Illustration of January 13, 1874 riot in Frank Leslie’s illustrated newspaper on Jan. 31. Source: Library of Congress.


Republicans could not get on the same page. The largest Republican block in the South was Black, but they held fewer positions than Whites. Black Republicans wanted more social programs or social reform from education to protection from the KKK. Scalawags sought such things as farming assistance and to disenfranchise ex-Confederates. Carpetbaggers wanted money for infrastructure, especially railroads and ports. Republicans factionalized the South. While Democrats in the South were united in the goal of ousting the occupying forces and Democrats in the North wondered how long the occupation was going to last?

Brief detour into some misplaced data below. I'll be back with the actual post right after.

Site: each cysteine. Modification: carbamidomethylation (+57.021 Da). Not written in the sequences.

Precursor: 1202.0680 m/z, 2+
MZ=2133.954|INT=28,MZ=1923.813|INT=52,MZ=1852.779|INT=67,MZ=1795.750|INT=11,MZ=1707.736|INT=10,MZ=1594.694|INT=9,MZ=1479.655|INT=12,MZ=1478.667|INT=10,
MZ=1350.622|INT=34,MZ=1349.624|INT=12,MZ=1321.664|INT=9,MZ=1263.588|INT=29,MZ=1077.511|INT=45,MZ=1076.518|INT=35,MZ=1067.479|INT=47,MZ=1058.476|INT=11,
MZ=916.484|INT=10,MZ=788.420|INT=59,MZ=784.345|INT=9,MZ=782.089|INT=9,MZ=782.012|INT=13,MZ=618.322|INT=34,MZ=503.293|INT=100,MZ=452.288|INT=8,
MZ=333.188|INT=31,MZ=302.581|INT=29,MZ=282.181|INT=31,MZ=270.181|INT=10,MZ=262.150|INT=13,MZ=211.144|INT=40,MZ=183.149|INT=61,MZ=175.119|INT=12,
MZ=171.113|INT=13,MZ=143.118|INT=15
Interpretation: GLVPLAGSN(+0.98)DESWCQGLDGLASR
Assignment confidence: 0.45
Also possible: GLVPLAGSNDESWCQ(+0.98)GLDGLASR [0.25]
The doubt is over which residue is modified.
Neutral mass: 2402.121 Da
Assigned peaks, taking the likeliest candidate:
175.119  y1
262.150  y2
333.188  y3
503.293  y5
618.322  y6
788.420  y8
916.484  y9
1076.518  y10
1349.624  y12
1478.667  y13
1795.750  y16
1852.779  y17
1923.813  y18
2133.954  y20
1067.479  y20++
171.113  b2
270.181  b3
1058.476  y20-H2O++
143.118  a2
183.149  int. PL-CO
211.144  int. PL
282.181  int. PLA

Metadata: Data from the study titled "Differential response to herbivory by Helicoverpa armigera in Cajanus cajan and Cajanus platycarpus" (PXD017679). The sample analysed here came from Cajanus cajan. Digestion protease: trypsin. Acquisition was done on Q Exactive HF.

Over time those corrupt southern Republican governments lost legitimacy in the minds of northerners. Besides the new mentality is that you can’t keep fighting forever and they grow tired of trying to turn the South into that frog pond. The idea of righteous indignation of the 1860’s was gone. Resolve was waning in the North. New issues rose pertaining to the economy and political conditions such as the 1873 Depression and the Tompkins Square Riot of the following year. In both cases class and violence went together. In the former there were strikes, layoffs, great division between capitol and labor and tremendous violence when owners (backed by government -usually governors) tried to put down strikes, usually ending in the deaths of the strikers. Coal mine owners and governments worked to put down strikes in Kentucky and West Virginia through the 1920s. Those violent tactics did not become illegal until 1933 (see the chapter on FDR and the New Deal).